Prison Rodeos: A Bunch of Bull?
Rarely does the public find anything entertaining about a person who has been convicted of a crime and sent to prison. That is not the case with prison rodeos, however, which draw people from all over the U.S. and even other countries.
Louisiana, Oklahoma and Texas have all operated prison rodeos in modern times. The Louisiana State Penitentiary at Angola hosts the nation’s longest-running rodeo, which began in 1965 as a way to entertain prisoners and guards. The event was opened to the public in 1967 with a 4,500 seat arena, and a new stadium completed in 2000 increased the capacity to 7,500. The rodeo has been closely associated with longtime Warden Burl Cain, who retired in early 2016. [See: PLN, June 2012, pp.1, 10].
The Angola rodeo runs twice each year – once in the spring and every Sunday in October – under the salacious tag line, “Guts or Glory.” Between these combined events, the rodeo raises a substantial sum – $5 million in 2013, for example. In 2015, CBS Sunday Morning projected $4 million in revenue from the October rodeo alone.
While lucrative, controversy surrounds such events.
“A lot of people go to see the inmates get hurt,” said Stephen Bright with the Southern Center for Human Rights. “There is no justification for dangerous events that are not part of a regular rodeo except to exploit the inmates.”
“Rodeo is a dangerous sport,” added then-Angola Assistant Warden Cathy Fontenot, who acknowledged prisoner injuries and even deaths, the last of which occurred in the 1980s. “But in terms of what we have to protect the inmates, we have all the helmets and chest protectors needed.”
Critics have compared prison rodeos to bloodsports such as those held for the benefit of spectators in Rome’s Colosseum. Angola officials admit that prisoners who participate in the rodeo receive no training, and some of the events certainly seem to appeal to the audience’s bloodthirsty nature. One example is “Convict Poker,” where four prisoners are seated at a poker table in an arena where a raging bull is released. The last prisoner remaining at the table wins a prize. In another event, prisoners compete for the rodeo’s top prize – $500 – by attempting to snatch a poker chip attached to a bull.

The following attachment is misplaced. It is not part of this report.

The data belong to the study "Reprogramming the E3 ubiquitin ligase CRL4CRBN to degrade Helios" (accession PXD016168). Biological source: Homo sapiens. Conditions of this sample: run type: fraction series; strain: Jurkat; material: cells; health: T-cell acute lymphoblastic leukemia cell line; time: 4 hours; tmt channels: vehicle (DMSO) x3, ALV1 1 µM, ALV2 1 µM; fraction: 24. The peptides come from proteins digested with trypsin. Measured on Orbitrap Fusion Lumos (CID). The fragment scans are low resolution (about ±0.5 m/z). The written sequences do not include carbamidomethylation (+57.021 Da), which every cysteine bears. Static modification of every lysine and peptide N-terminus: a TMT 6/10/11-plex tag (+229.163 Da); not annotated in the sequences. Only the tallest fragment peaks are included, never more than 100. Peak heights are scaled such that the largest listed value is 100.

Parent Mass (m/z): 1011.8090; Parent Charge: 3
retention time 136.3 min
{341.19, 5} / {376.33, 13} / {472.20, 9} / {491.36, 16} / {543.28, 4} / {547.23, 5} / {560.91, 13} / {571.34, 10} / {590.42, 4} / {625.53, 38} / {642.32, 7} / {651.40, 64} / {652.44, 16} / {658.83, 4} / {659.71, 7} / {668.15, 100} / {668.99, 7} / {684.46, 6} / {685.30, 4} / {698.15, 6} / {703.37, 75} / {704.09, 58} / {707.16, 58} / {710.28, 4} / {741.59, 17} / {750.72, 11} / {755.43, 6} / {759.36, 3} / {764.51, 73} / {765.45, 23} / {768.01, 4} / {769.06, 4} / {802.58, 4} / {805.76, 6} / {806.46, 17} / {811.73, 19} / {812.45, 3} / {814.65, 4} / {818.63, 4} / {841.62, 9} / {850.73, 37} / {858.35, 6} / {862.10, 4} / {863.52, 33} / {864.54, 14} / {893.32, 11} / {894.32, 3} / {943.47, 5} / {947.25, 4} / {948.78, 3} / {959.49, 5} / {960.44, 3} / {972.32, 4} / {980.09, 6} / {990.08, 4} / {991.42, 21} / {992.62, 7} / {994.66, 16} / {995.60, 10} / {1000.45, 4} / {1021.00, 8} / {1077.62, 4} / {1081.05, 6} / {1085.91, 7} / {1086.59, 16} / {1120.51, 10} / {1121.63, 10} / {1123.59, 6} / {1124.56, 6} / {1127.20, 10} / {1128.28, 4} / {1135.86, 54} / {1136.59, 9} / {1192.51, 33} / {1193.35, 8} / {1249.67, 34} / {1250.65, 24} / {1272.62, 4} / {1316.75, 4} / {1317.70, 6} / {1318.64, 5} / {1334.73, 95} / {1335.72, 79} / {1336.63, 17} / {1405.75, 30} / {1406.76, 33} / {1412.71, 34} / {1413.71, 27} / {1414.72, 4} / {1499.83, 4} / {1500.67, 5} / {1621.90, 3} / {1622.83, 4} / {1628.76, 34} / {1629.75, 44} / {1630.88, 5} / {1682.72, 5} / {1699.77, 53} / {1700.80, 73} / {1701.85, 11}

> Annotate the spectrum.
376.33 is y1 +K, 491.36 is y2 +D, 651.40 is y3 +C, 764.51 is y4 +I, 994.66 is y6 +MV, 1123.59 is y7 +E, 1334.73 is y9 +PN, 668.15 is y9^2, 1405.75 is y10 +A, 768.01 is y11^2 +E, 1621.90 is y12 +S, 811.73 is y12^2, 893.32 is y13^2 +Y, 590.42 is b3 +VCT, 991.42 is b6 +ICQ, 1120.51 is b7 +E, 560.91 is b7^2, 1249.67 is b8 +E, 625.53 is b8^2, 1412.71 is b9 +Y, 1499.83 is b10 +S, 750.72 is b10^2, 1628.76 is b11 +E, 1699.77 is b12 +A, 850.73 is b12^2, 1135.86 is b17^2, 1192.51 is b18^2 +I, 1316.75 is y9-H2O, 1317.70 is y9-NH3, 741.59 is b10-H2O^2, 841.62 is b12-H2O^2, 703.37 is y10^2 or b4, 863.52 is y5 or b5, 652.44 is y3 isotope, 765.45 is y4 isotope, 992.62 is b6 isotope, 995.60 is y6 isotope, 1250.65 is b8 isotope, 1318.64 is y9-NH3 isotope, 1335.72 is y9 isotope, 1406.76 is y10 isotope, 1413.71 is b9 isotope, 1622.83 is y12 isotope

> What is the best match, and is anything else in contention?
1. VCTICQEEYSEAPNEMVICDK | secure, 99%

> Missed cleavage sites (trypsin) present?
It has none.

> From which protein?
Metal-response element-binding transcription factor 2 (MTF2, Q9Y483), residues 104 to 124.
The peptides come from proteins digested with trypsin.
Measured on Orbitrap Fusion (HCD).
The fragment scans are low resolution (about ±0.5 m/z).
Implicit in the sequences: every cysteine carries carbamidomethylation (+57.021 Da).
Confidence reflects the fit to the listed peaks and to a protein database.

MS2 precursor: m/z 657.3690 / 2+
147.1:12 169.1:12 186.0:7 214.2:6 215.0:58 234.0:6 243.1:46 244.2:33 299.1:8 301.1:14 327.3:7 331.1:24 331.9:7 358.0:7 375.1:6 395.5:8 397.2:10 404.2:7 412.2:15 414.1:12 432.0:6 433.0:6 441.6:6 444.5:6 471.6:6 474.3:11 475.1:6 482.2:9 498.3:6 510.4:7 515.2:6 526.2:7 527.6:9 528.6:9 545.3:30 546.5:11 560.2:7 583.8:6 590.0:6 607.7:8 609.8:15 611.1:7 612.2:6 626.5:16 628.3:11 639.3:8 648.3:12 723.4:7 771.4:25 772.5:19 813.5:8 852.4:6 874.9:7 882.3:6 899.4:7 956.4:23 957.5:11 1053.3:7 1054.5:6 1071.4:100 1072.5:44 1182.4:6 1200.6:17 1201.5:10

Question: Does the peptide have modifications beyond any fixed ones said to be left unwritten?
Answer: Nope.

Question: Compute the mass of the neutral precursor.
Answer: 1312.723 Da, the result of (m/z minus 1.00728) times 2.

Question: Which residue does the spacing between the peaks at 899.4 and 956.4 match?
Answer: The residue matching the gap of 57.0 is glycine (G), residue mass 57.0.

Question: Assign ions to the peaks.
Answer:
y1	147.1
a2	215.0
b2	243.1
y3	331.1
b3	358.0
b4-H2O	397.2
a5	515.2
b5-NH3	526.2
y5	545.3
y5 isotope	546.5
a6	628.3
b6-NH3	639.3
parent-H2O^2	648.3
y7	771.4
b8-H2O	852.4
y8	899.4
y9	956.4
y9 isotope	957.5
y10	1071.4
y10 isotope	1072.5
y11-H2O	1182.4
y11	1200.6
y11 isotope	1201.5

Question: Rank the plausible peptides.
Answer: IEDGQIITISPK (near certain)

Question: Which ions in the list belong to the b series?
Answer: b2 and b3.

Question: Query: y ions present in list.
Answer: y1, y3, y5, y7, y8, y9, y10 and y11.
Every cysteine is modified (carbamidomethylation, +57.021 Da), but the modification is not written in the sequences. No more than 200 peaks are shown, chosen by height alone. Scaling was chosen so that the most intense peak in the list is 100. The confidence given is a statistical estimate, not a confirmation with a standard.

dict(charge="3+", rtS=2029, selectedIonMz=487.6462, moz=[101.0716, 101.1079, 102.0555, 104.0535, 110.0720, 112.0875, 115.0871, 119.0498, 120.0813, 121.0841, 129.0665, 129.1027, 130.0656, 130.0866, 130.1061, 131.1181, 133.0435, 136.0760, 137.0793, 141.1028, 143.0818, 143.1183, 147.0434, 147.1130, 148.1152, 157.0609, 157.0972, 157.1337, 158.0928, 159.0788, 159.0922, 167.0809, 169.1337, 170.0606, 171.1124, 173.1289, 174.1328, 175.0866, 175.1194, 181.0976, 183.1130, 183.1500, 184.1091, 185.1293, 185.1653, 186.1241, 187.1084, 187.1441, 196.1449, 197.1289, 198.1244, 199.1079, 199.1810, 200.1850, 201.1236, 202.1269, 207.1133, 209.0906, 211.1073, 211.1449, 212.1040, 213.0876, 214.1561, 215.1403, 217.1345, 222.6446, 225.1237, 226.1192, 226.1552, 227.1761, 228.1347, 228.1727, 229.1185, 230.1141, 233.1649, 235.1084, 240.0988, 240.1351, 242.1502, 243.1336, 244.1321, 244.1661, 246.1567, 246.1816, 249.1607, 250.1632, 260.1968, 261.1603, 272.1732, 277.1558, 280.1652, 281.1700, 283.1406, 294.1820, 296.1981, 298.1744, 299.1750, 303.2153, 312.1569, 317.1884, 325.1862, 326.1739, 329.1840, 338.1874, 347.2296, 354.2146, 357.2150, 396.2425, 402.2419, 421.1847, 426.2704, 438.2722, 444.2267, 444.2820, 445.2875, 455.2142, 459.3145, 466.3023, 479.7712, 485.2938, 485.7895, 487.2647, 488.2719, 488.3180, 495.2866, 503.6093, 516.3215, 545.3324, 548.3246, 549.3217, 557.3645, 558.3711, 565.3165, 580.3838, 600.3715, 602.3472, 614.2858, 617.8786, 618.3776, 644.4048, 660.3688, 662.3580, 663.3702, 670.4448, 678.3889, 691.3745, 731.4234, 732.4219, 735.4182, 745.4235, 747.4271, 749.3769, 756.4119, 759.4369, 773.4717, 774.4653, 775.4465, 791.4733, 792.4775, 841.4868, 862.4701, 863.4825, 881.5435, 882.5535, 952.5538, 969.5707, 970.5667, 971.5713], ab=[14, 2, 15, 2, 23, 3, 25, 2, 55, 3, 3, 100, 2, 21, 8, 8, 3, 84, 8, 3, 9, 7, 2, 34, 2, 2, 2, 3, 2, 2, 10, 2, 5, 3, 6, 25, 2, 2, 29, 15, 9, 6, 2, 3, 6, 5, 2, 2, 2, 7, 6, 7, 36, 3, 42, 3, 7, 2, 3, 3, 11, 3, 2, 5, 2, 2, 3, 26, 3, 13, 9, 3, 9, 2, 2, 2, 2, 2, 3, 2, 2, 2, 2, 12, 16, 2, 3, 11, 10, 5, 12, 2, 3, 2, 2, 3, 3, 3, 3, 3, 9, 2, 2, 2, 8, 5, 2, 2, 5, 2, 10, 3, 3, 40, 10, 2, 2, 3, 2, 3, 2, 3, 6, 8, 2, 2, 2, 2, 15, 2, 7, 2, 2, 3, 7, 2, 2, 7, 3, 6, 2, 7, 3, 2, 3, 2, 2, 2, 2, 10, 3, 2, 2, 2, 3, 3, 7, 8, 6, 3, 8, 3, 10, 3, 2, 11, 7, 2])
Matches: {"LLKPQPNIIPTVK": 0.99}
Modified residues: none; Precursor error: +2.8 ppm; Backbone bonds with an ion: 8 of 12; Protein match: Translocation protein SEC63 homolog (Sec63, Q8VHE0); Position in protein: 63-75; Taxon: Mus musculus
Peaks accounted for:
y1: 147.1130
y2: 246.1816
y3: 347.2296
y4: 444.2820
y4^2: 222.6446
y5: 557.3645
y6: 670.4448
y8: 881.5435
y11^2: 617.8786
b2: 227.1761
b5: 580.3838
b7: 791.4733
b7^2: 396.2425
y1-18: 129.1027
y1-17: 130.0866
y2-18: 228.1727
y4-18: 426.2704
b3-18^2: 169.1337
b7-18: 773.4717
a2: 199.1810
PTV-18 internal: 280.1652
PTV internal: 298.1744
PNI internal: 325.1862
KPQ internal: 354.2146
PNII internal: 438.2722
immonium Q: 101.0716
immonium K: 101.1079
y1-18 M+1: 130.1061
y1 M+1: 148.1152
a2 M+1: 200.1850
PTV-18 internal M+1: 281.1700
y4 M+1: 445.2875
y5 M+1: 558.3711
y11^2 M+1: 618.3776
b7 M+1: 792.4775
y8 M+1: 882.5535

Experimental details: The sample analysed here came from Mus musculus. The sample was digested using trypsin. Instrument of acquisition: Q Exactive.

A similar event, involving attempts by prisoners to retrieve a bag of money from between the horns of an angry bull, served as one of the top tourist draws at the Texas Prison Rodeo, which was held in Huntsville from 1931 to 1986.
As stated by Mitchel P. Roth, author of Convict Cowboys: The Untold Story of the Texas Prison Rodeo, the event was deliberately “ratcheted up to make it more dangerous and crazy [...] to distinguish it from free world rodeos.”
Racked.com reported that most prizes available to prisoners at the Angola rodeo range from $15 to $100. Given that prison work assignments pay from $0.02 to $0.20 per hour, such awards create a strong incentive for prisoners to risk life and limb for the entertainment of tourists and prison staff.
While some prisoners have been hurt and killed in rodeo events, to others they offer a form of redemption – if only temporary.
Participating prisoners look forward to the rodeo. “It makes me feel like somebody,” said prisoner Milton Billiot, 44. “You come to Angola with a life sentence; you don’t feel like a person anymore. You’re a nobody. This gives me a chance to be somebody again, to entertain the people, and just have fun.”
And then there’s the Arts and Crafts festival at the rodeo, where prisoners can sell jewelry, leather crafts, paintings and other handmade items.
“I’ve seen inmates make thousands of dollars on a day,” Fontenot stated.
The proceeds from the Angola rodeo go into the prison’s Inmate Welfare Fund, which is supposed to benefit the prisoner population and has been used to build a chapel and purchase recreational equipment.
The rodeo is not all fun and games, though. As previously reported in PLN, Louisiana prison administrator James H. Leslie was indicted in 2006 on federal charges of tampering with a witness in connection with an extortion investigation involving Dan Klein, Jr., a contractor who provided livestock for the Angola rodeo. Leslie pleaded guilty and was sentenced in May 2010 to five months in prison plus two years on supervised release. [See: PLN, July 2010, p.26; Feb. 2007, p.17].
When the rodeo at the Oklahoma State Penitentiary (OSP) was shut down in 2010, it ended a 70-year run. “It was a major, major loss” to the local economy, said Joe Pichard, who owns a family restaurant near the prison in McAlester.
“It has substantially affected our tourism revenue for our city, and that’s why I’m pushing so hard to get this back,” said Kathy Wall, McAlester’s manager of tourism. “[The rodeo] has been part of history here, and it has been missed tremendously. We still get calls from people all over the United States wanting to know when it is and if we will get it back.”
Wall noted that 89% of the OSP rodeo revenue came from out-of-towners. The event was closed due to staff shortages and the fact that the stadium requires at least $100,000 in repairs.
“The state’s looking at a $611 million [budget] shortfall, so the state can’t do much to help with OSP funding,” said Sean Wallace, director of Oklahoma Corrections Professionals.
A bull riding organization, Professional Bull Riders, Inc., is interested in restarting the OSP rodeo, and local law enforcement has expressed an interest in providing security.
“There’s a long road ahead of us to get it back, but the sheriff’s office is on board,” said Rick Wall with the Pittsburgh County Sheriff’s Office.
As reported by Newsok.com, supporters of resurrecting the OSP rodeo face another major impediment: slow-turning bureaucratic cogs in gaining approval from the Oklahoma Department of Corrections.
Sources: Associated Press, The Oklahoman, ABC News, The Economist, www.huffingtonpost.com, The Times-Picayune, www.racked.com, www.itemonline.com